criminal cases, because I am allegedly biased against criminal defendants. Allen argues that my
campaign speech and the political speech of outside groups (apparently attributed to me) reveals
that I am biased against criminal defendants and/or criminal defense attorneys, and that even if I
am not, other people could reasonably believe that I am.
The allegations in Allen’s motion are simply wrong and a gross distortion of my
campaign, my public statements, and my actions as a judge and justice. Allen’s motion has had
the unfortunate effect of perpetuating and publicizing his distortions of my views.
Let me set the record straight as simply and plainly as I can: I have never, nor would I
ever, promise to rule against all issues raised by criminal defendants (and if I had, it is a promise
I have already broken). What I promised was to give law enforcement and criminal defendants a
fair hearing before the court without bias or prejudgment. I promised to consider both the rights
of victims and the rights of criminal defendants. Above all, I promised to decide each case
impartially. I promised to be a justice who would faithfully apply the law as it is, not how I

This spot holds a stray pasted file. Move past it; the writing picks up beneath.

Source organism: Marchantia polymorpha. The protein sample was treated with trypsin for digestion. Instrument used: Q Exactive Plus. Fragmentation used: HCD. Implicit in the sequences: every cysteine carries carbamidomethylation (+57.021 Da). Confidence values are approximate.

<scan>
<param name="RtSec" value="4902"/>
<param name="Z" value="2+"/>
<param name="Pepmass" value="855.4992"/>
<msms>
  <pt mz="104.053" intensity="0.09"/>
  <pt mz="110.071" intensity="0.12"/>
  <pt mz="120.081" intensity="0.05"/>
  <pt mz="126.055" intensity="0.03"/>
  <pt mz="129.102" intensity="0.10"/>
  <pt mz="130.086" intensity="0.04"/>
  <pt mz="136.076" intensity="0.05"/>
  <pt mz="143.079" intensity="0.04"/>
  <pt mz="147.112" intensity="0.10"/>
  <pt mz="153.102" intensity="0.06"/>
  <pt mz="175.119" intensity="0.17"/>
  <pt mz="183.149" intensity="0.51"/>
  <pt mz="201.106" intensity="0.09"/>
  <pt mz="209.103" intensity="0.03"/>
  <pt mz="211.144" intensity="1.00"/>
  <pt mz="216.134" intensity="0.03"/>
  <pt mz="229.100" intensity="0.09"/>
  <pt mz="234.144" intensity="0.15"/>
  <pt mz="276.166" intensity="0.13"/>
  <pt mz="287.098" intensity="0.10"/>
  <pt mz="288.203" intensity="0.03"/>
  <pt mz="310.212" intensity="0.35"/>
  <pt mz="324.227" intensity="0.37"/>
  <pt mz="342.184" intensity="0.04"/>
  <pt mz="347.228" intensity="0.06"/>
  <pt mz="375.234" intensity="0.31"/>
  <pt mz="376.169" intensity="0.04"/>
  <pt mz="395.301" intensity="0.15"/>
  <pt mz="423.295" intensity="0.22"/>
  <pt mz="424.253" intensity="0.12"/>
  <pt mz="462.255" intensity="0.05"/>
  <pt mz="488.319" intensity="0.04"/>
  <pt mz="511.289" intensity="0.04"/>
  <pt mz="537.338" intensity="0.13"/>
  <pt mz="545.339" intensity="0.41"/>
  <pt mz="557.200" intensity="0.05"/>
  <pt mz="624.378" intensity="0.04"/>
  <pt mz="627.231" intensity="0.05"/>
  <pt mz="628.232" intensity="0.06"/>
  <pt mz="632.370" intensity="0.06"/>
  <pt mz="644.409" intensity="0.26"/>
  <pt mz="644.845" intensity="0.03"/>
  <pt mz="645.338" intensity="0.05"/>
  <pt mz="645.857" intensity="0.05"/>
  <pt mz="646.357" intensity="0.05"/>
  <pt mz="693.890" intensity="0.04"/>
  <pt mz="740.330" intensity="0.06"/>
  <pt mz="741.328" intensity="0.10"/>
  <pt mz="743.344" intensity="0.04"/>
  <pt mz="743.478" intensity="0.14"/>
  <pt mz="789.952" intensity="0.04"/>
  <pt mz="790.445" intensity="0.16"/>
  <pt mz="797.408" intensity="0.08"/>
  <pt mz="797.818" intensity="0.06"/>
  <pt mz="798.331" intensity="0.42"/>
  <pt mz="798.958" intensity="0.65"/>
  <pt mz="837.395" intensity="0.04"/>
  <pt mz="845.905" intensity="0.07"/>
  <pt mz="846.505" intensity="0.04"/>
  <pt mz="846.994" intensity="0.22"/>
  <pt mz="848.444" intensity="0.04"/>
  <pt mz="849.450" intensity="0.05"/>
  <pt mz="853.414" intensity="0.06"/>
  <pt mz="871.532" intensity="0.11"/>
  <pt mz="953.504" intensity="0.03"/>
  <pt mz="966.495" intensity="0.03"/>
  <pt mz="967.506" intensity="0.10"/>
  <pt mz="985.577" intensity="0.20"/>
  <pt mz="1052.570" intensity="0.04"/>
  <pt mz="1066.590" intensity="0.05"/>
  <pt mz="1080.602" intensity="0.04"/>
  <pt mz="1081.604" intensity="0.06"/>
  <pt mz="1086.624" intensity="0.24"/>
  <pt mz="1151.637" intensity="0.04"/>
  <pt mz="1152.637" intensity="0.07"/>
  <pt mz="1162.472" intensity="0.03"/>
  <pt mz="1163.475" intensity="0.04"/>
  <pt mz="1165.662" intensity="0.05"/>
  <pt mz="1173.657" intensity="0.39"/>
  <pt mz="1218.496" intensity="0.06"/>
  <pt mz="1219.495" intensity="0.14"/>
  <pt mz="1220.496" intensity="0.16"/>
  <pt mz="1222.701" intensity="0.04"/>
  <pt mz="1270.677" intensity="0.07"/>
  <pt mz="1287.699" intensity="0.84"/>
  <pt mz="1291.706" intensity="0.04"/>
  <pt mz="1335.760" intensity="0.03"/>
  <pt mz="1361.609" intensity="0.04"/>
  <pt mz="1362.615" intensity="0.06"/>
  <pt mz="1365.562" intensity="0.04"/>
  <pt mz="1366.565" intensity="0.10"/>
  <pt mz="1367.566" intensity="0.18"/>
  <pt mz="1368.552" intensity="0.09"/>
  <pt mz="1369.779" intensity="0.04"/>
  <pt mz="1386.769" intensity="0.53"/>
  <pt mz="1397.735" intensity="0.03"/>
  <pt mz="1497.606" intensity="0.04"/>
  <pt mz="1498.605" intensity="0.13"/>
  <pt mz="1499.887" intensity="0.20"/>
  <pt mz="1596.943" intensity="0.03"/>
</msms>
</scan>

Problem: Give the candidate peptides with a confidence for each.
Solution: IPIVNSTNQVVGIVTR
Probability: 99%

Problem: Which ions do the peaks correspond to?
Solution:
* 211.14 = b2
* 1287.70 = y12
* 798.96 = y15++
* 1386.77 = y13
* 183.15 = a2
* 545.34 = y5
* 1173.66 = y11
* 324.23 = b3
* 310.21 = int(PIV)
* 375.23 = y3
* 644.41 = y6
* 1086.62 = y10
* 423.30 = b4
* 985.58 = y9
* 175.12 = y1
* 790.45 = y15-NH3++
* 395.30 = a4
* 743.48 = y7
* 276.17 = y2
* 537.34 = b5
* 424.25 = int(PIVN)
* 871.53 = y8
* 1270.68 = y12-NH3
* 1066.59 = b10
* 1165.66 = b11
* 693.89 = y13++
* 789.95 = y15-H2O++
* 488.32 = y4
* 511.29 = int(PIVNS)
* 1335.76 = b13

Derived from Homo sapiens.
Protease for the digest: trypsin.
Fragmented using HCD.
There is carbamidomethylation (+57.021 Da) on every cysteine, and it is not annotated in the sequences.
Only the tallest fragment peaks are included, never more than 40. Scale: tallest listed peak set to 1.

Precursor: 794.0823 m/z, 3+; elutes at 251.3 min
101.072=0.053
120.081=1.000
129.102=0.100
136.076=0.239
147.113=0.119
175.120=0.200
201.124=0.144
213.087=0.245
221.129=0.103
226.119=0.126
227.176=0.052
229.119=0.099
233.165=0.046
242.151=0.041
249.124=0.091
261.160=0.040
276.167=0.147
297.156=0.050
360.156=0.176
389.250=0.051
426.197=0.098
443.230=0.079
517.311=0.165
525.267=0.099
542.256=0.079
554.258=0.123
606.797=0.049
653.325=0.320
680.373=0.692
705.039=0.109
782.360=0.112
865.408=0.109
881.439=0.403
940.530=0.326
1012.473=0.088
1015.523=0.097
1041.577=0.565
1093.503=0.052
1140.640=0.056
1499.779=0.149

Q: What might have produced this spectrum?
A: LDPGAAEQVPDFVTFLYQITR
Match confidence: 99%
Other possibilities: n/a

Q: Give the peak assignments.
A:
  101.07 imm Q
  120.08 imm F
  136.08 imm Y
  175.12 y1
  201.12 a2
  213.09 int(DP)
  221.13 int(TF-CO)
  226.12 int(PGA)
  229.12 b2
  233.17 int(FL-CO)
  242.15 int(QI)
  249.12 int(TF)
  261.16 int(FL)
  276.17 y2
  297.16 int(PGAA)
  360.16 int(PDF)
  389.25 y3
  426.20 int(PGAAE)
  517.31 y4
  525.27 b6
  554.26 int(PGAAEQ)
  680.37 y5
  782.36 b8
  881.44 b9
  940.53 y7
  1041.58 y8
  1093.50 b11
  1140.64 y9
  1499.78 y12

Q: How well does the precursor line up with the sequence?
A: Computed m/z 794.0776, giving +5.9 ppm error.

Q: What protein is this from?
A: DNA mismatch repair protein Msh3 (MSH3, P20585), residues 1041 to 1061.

wanted it to be. Repeatedly and all around the state, I promised to give the plain meaning of the
law a fair and unbiased application.
Let me further state without hesitation that I firmly believe in the important work of
criminal defense attorneys. They serve a vital function in our adversarial system and deserve the
highest respect and praise. Their work often goes unnoticed, and is frequently underappreciated.
I am thankful for the excellent work of the criminal defense bar before this court and around the
state. They zealously defend their clients to help ensure that constitutional rights are protected
and our system is fair to those accused of crimes. Their work is, in a word, indispensible to our
system of justice—so indispensible, in fact, that the right to counsel for all, including indigent
defendants, is protected by the United States and Wisconsin Constitutions.
Finally, let me reiterate my commitment to a modest and impartial judiciary. I see my
role as a justice no differently than I did during my campaign. I endeavor to apply the law, not to
enact my preferred policy objectives. In each case, I work to understand and apply the law to
that case, regardless of the litigants. I have never, and will never, prejudge a case because one of
the parties is a criminal defendant or because the interests of law enforcement weigh on one side.
I have only, and will only, do what I took a solemn oath to do: apply the law fairly and
impartially to all litigants.
No. 2007AP795 State v. Allen L.C.# 1995CF952095

Having therefore considered the motion of defendant-appellant-petitioner, Aaron Antonio
Allen, and all supplements filed in support of the motion individually directed to me from
participation in Case No. 2007AP795, and after careful consideration of the motion for recusal;

IT IS ORDERED that the motion to Justice Michael J. Gableman individually is hereby
denied.

David R. Schanker
Clerk of Supreme Court